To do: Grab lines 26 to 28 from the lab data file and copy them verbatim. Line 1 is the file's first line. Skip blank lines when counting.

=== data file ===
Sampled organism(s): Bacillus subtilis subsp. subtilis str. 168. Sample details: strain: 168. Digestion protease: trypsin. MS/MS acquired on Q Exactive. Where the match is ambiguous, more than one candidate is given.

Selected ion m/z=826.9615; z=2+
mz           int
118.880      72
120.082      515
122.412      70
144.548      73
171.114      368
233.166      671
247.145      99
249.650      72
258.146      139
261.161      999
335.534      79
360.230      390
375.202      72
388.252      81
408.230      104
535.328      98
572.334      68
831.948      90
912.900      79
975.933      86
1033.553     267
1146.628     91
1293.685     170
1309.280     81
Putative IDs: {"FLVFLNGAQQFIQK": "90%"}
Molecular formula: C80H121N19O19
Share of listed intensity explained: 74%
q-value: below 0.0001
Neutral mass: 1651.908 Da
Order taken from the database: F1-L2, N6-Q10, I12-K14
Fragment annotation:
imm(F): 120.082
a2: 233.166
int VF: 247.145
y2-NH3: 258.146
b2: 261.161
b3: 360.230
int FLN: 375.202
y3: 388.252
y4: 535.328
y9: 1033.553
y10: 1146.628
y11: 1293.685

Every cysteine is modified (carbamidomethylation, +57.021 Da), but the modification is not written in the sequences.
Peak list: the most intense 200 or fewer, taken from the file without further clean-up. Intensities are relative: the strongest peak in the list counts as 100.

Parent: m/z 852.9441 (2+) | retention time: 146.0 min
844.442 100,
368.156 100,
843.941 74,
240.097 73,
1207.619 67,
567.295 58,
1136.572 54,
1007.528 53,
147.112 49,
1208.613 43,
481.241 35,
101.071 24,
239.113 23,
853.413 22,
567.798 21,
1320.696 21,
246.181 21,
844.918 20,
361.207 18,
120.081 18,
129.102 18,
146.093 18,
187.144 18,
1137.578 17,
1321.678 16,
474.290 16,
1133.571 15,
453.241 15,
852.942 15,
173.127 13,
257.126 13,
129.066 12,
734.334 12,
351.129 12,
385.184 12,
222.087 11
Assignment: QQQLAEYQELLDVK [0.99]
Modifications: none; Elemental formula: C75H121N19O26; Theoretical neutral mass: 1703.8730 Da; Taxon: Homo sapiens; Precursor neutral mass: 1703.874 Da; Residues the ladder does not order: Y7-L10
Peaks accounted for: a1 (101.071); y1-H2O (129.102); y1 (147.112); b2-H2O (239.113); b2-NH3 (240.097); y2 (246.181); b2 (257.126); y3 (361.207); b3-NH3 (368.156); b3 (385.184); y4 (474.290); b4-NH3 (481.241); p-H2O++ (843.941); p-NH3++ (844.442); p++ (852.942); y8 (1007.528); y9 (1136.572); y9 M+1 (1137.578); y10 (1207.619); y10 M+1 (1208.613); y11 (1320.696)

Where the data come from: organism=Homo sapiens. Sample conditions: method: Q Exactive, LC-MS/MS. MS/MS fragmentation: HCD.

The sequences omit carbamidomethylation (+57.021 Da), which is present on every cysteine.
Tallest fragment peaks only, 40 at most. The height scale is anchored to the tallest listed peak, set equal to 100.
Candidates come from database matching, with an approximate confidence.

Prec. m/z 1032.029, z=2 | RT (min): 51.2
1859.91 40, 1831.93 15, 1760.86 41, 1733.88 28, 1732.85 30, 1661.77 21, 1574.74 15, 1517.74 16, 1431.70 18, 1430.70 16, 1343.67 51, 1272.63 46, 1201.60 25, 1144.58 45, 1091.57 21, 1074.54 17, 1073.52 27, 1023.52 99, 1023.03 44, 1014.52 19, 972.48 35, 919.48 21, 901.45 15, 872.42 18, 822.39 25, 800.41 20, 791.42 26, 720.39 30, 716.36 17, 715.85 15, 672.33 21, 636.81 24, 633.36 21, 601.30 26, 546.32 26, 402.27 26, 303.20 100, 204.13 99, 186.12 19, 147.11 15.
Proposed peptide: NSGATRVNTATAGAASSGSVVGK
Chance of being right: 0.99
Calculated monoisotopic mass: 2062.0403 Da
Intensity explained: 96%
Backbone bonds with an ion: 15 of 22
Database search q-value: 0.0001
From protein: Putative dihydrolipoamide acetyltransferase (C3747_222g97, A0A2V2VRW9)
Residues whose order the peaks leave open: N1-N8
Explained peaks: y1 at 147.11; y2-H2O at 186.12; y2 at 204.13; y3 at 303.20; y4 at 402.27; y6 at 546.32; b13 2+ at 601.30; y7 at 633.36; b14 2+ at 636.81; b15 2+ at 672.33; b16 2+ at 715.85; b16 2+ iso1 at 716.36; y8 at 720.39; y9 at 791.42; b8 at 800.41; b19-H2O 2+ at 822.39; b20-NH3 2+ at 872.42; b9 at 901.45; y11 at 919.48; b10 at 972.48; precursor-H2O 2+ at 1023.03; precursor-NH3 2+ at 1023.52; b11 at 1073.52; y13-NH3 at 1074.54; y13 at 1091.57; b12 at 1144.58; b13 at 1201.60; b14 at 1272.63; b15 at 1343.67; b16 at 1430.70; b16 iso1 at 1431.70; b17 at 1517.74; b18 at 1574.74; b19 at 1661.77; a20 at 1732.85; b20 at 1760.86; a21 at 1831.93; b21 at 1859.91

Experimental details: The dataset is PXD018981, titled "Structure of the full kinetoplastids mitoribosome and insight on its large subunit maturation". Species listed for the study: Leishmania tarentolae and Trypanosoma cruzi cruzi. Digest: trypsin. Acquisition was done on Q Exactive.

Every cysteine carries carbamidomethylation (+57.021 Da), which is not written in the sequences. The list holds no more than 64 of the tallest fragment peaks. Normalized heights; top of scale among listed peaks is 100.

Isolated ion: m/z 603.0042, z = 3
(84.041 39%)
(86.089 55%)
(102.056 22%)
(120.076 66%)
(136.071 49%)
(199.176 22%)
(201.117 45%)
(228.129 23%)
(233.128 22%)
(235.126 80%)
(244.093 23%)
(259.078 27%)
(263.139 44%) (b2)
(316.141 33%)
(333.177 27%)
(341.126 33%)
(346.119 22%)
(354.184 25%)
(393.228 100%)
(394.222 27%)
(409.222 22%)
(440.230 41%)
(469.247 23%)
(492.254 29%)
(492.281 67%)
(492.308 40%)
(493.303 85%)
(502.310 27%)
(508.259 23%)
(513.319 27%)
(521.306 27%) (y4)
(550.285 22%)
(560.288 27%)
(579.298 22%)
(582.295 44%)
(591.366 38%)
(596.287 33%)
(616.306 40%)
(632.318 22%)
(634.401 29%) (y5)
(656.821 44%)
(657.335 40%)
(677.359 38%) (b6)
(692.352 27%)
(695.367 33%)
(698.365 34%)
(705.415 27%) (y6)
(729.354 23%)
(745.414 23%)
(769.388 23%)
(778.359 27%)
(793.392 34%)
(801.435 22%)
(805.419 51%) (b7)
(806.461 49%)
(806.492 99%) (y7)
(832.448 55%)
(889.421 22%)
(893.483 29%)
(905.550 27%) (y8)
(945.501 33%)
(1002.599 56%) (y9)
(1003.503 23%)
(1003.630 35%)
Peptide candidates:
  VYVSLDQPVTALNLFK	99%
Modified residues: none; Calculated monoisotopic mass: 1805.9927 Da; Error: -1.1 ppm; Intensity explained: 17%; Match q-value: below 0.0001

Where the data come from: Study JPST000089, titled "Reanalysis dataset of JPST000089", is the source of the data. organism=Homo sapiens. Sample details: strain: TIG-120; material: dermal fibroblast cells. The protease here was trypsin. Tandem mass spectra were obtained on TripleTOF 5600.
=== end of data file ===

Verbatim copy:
1293.685     170
1309.280     81
Putative IDs: {"FLVFLNGAQQFIQK": "90%"}